Siege Towers were usually constructed with wheels and reached 3 stories in height. A Medieval Siege Tower was a multipurpose machine which could hold men, their weapons and even small siege engines from close-range positions of relative safety. A Mangonel was sometimes placed at the top of a Medieval Siege Tower.
Description and Siege Tower Design
One of the siege weapons used the Medieval times include the Siege Tower. The Medieval Siege Tower was an invaluable Medieval siege attack weapon. The Medieval Siege Tower was designed to to protect the soldiers attacking the defensive walls of a castle, town or fortress. It was also designed to hold soldiers and siege weapons. The Medieval Siege Tower was usually a tall, rectangular construction with four wheels and a height roughly equal to that of the wall or sometimes higher. The Medieval Siege Tower mechanism carried scores of soldiers, who climbed ladders to move between the different levels of a Medieval Siege Tower. Near the top of the Medieval Siege Tower was a strategically placed drawbridge which was lowered to allow the attackers to race onto the battlements. Siege Towers were large and expensive to construct - they were therefore the last type of siege weapon to be constructed at a prolonged siege when the fortification could not be penetrated by ladder assault, sapping or by pounding walls.
Siege Tower Coverings
The relative safety offered by the Medieval Siege Tower from missiles or fire was due to the cover that it offered the soldiers. The framework of the Medieval Siege Tower was covered in animal hides. At the last minute when the Medieval Siege Tower was about to be rolled or wheeled into place the hides were soaked in mud and vinegar to add further protection. There were even iron plates which could be added to the siege towers, although this was an extremely expensive option.
Medieval Siege Tower Variations
The relative safety offered by the Medieval Siege Tower from missiles or fire led to a series of Medieval Siege Tower variations. A horizontal version of a Medieval Siege Tower was developed to provide cover for a battering ram. Conventional siege towers were also known to have a battering ram built into the lowest level of the structure. Each Medieval Siege Tower was designed to suit the requirements of the wall it was required to attack.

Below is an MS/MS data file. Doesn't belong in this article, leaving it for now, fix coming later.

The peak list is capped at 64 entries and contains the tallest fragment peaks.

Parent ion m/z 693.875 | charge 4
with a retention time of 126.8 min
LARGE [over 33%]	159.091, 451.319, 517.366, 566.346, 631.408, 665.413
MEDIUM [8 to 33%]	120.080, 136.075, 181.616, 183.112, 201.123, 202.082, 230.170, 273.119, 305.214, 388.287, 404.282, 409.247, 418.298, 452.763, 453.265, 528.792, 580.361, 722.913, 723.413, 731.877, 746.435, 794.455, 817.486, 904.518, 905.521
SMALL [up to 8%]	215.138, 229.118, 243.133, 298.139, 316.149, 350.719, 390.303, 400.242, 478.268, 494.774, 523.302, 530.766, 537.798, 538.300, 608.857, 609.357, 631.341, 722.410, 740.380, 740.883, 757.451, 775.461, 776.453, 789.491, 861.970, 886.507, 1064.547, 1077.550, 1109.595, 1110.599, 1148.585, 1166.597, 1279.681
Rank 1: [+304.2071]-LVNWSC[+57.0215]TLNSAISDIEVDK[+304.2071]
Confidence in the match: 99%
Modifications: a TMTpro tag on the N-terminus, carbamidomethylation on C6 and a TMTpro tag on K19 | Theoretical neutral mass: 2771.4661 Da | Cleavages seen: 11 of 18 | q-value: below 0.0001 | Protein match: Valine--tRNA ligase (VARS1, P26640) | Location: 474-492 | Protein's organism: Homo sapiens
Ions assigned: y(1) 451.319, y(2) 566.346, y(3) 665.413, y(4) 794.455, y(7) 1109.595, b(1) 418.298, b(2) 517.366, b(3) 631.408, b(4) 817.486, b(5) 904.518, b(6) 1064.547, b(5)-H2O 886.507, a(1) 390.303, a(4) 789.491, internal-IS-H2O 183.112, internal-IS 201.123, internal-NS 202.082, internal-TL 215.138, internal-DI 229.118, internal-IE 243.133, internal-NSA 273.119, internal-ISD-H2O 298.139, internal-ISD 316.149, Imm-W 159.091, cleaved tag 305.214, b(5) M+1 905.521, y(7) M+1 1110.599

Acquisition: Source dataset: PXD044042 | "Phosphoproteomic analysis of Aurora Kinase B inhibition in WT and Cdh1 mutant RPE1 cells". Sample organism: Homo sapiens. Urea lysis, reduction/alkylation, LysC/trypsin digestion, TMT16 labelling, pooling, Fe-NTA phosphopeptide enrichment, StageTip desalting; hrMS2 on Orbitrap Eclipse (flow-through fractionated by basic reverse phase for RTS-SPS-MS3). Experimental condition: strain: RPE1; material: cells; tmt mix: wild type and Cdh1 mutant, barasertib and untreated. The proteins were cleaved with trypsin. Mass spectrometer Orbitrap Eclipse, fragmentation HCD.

Medieval Siege Tower History
Medieval Siege Tower history dates back to antiquity. The Medieval Siege Tower is believed to be an ancient war engine which was used in China and by the Romans and Greeks. Records of major English sieges of the Middle Ages mention the use of siege towers. It was not uncommon for the defenders also to build siege towers to directly oppose those of the attackers. A Medieval Siege Tower was used at the siege of Kenilworth Castle in 1266. Records show that the Medieval Siege Tower held two hundred archers and eleven siege engines.
Preparing to use the Medieval Siege Tower
Many preparations had to be made before using a Medieval Siege Tower. Many castles and fortresses were surrounded by moats and ditches so before the tower could be moved near the walls the moat or ditch had to be filled with rubble and earth. The ground leading up to the required position had to be chosen to allow for easy transportation of the siege tower.
Attacking with the Medieval Siege Tower
When all was ready the Medieval Siege Tower would be rolled, pushed or wheeled into into place next to the wall. Men were positioned on all levels. The drawbridge on the top deck was lowered, like a gangplank, enabling the soldiers to rush forward on to the wall of the fortification. As men departed from the Medieval Siege Tower reinforcements moved upwards from the lower levels which added weight to the initial assault. Not all the soldiers left the Medieval Siege Tower. They were often were defended by archers shooting through arrow slits.
Building a Siege Tower
Building a Medieval Siege Tower required the design and building skills. Siege weapons, such as the Medieval Siege Tower, were made to order! They were far too cumbersome to move from one place to another. In a siege situation the commander would assess the situation and the siege weapons design requirements to break a siege. Engineers would instruct soldiers as to the construction and building of siege weapons such as the Medieval Siege Tower.